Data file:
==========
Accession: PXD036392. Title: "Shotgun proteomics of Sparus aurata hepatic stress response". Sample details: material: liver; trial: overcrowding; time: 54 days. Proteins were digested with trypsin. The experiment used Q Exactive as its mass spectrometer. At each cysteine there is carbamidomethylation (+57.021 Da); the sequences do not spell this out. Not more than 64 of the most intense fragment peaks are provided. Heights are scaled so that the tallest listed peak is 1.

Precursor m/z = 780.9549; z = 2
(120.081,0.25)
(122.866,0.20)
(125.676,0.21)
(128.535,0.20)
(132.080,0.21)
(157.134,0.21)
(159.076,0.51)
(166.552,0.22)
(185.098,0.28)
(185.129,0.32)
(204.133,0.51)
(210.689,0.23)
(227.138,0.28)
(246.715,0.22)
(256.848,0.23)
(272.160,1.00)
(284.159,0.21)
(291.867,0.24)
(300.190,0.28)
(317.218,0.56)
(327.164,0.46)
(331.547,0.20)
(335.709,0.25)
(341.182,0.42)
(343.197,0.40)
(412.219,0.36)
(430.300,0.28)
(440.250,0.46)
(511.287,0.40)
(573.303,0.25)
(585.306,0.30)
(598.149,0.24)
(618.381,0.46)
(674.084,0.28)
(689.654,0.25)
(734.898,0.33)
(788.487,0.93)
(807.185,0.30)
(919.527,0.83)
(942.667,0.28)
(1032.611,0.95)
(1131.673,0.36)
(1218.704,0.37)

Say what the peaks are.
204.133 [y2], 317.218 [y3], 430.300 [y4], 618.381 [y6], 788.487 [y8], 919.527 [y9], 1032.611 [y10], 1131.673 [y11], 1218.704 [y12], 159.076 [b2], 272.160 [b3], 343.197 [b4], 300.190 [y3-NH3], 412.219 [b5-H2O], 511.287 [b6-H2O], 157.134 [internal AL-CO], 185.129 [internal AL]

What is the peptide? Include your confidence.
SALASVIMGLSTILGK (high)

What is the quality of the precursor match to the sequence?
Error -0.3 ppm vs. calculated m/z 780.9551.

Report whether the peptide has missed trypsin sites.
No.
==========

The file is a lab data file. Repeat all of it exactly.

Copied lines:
Accession: PXD036392. Title: "Shotgun proteomics of Sparus aurata hepatic stress response". Sample details: material: liver; trial: overcrowding; time: 54 days. Proteins were digested with trypsin. The experiment used Q Exactive as its mass spectrometer. At each cysteine there is carbamidomethylation (+57.021 Da); the sequences do not spell this out. Not more than 64 of the most intense fragment peaks are provided. Heights are scaled so that the tallest listed peak is 1.

Precursor m/z = 780.9549; z = 2
(120.081,0.25)
(122.866,0.20)
(125.676,0.21)
(128.535,0.20)
(132.080,0.21)
(157.134,0.21)
(159.076,0.51)
(166.552,0.22)
(185.098,0.28)
(185.129,0.32)
(204.133,0.51)
(210.689,0.23)
(227.138,0.28)
(246.715,0.22)
(256.848,0.23)
(272.160,1.00)
(284.159,0.21)
(291.867,0.24)
(300.190,0.28)
(317.218,0.56)
(327.164,0.46)
(331.547,0.20)
(335.709,0.25)
(341.182,0.42)
(343.197,0.40)
(412.219,0.36)
(430.300,0.28)
(440.250,0.46)
(511.287,0.40)
(573.303,0.25)
(585.306,0.30)
(598.149,0.24)
(618.381,0.46)
(674.084,0.28)
(689.654,0.25)
(734.898,0.33)
(788.487,0.93)
(807.185,0.30)
(919.527,0.83)
(942.667,0.28)
(1032.611,0.95)
(1131.673,0.36)
(1218.704,0.37)

Say what the peaks are.
204.133 [y2], 317.218 [y3], 430.300 [y4], 618.381 [y6], 788.487 [y8], 919.527 [y9], 1032.611 [y10], 1131.673 [y11], 1218.704 [y12], 159.076 [b2], 272.160 [b3], 343.197 [b4], 300.190 [y3-NH3], 412.219 [b5-H2O], 511.287 [b6-H2O], 157.134 [internal AL-CO], 185.129 [internal AL]

What is the peptide? Include your confidence.
SALASVIMGLSTILGK (high)

What is the quality of the precursor match to the sequence?
Error -0.3 ppm vs. calculated m/z 780.9551.

Report whether the peptide has missed trypsin sites.
No.